Sweat is dripping from her forehead, and her retort comes out wetter than intended, but Annie won’t give up. You don’t survive two global campaigns by faltering fast: “No Tonia. Not again. You’re not supposed to tell me what we don’t know and can’t do. I need options, Tonia. I insist on options. Algae. We’re talking mere algae, for progress’ sake! You can’t tell me there’s nothing we can do, against algae. This is not Godzilla we’re fighting, Tonia.”
Politicians. Masters of delusion. And never short of misleading approximations: “Corals. Not algae, Annie. Corals. Probably. The scientific task force assumes Issue Red to be a coral type organism, because of their demands. They might or might no look like the corals we know, which are a pretty diverse bunch anyway. We have no idea if they have landed, in some kind of spaceship or by any other means, or do their thing remotely. It might or might not be a coincidence that Issue Red started manifesting itself when Oumuamua passed earth. That asteroid might or might not be a spaceship. There’s an awful lot the scientists don’t know, Annie. We do know, however, because they made that very unmistakably plain, that they insist on…”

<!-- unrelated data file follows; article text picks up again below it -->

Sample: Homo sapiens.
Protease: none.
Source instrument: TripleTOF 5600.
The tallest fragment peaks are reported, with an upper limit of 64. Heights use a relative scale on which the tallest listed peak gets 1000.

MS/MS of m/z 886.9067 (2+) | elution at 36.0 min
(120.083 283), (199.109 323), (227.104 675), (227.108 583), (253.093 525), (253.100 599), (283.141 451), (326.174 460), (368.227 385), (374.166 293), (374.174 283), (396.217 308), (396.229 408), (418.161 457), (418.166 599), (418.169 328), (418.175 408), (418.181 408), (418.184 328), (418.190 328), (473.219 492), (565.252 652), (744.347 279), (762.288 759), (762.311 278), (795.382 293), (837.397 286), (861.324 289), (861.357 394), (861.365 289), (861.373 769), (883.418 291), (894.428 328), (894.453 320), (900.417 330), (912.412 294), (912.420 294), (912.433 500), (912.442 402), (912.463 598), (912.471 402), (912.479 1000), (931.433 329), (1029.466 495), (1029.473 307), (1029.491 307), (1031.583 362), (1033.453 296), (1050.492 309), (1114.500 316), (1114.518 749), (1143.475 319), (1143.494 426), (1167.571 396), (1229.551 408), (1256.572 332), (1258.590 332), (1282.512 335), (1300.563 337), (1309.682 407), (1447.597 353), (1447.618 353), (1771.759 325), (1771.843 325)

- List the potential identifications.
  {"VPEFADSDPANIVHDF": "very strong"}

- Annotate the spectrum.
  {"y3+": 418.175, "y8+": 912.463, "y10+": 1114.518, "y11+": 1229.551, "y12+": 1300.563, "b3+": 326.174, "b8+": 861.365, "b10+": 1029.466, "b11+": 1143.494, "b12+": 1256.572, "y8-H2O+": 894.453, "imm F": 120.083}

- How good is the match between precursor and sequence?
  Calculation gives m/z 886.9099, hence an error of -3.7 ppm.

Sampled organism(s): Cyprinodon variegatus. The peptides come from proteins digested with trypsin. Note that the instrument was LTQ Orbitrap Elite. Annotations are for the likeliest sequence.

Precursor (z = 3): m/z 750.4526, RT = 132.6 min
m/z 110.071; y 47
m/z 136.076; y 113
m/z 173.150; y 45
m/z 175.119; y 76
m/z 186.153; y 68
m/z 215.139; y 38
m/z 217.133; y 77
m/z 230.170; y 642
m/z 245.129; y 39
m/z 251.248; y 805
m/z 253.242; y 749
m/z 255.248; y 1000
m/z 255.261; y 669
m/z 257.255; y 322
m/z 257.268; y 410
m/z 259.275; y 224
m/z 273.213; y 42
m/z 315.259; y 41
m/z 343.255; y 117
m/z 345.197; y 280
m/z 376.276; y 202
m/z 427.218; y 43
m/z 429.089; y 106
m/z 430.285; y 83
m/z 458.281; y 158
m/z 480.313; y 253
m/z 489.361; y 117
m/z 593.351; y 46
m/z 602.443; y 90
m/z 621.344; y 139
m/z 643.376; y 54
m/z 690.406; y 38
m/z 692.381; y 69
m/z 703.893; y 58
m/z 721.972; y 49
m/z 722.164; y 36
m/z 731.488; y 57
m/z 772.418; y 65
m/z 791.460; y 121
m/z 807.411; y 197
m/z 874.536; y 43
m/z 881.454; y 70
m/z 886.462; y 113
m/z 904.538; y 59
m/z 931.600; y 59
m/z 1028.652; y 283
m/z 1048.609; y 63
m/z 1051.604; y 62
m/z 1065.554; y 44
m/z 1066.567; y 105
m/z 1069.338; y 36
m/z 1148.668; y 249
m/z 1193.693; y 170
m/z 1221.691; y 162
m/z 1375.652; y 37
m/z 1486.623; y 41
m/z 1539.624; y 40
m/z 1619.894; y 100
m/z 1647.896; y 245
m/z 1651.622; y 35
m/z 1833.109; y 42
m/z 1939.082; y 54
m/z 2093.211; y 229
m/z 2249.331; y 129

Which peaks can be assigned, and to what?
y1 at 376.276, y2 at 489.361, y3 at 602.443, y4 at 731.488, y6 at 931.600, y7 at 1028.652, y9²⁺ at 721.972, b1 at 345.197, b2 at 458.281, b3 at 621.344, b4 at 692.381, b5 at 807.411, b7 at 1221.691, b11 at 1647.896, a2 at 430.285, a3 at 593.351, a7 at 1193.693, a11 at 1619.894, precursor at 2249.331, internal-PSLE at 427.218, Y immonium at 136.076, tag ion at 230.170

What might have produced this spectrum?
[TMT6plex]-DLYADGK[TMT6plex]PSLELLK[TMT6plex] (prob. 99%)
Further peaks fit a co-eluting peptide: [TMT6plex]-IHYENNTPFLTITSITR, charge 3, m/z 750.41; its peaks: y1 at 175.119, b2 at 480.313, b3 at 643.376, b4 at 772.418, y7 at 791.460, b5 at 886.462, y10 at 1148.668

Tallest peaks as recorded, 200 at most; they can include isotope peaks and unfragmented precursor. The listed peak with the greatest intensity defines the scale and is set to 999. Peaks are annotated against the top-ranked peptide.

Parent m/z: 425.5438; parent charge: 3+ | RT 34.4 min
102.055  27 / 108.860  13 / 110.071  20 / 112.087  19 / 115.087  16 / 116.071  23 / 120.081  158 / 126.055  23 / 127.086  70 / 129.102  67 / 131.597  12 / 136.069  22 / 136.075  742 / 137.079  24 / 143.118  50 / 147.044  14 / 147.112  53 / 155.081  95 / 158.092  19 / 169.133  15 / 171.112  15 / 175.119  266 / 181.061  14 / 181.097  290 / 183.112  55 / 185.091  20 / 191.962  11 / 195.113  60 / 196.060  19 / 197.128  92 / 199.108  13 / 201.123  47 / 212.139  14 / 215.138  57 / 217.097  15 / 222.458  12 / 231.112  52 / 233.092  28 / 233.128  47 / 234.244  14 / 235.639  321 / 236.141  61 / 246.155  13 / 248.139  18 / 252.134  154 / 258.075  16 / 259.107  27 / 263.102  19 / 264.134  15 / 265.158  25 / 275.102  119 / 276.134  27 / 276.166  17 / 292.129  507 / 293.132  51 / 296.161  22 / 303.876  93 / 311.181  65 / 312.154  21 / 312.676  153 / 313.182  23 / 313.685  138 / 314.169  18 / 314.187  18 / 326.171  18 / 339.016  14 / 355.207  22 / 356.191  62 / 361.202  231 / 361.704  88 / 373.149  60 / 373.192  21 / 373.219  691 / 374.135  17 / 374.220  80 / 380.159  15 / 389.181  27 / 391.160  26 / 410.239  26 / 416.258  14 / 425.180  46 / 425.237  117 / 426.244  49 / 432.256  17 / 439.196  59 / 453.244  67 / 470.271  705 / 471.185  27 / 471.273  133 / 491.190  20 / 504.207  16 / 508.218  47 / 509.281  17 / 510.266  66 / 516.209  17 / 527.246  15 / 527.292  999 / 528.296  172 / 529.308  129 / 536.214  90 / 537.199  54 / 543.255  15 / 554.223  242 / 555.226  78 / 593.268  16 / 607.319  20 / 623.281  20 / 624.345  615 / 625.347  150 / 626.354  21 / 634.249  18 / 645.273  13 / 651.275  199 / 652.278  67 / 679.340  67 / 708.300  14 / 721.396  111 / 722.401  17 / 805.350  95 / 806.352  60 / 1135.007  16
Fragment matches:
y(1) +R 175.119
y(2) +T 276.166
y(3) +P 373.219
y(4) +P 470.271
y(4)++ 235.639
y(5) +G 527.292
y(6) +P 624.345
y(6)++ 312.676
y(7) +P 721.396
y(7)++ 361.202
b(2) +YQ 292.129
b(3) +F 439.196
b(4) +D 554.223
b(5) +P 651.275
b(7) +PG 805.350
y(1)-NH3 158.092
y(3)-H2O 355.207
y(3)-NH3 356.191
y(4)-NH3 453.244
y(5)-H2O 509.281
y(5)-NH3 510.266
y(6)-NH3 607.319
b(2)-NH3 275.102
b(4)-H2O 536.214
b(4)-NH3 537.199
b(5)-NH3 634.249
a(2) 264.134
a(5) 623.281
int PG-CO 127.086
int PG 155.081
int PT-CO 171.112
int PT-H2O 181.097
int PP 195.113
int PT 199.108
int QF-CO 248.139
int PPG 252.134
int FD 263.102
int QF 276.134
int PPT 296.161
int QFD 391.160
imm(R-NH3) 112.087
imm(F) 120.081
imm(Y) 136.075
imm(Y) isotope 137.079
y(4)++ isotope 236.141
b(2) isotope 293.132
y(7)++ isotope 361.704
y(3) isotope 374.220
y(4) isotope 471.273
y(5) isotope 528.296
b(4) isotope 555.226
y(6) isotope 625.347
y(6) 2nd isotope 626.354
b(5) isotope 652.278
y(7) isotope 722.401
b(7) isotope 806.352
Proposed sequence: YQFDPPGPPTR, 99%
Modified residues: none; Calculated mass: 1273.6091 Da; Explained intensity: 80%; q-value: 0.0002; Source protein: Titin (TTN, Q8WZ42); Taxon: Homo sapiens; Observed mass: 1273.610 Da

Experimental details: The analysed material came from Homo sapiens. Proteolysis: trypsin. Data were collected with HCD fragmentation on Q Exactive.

Annie shakes her head, reconfiguring the rivulets of sweat: “No Tonia. You will not tell me I have to kowtow to some foul mouthed seaweed. Are you even listening to yourself? This is our planet. And no bloody moss, or alga… It is alga, the singular, for algae, is it? Never mind. No moss, alga or coral, or whatever other fish fodder, will tell me what to do. This is my, this is our planet.”
When in doubt, stonewall. Any general worth her stars knows when to perform a tactical retreat. Full frontal won’t deliver. Time to switch to siege mode. Face barely polite neutral. No nods or confirmatory noises. Let the ramble run its course. Wait for an opportunity.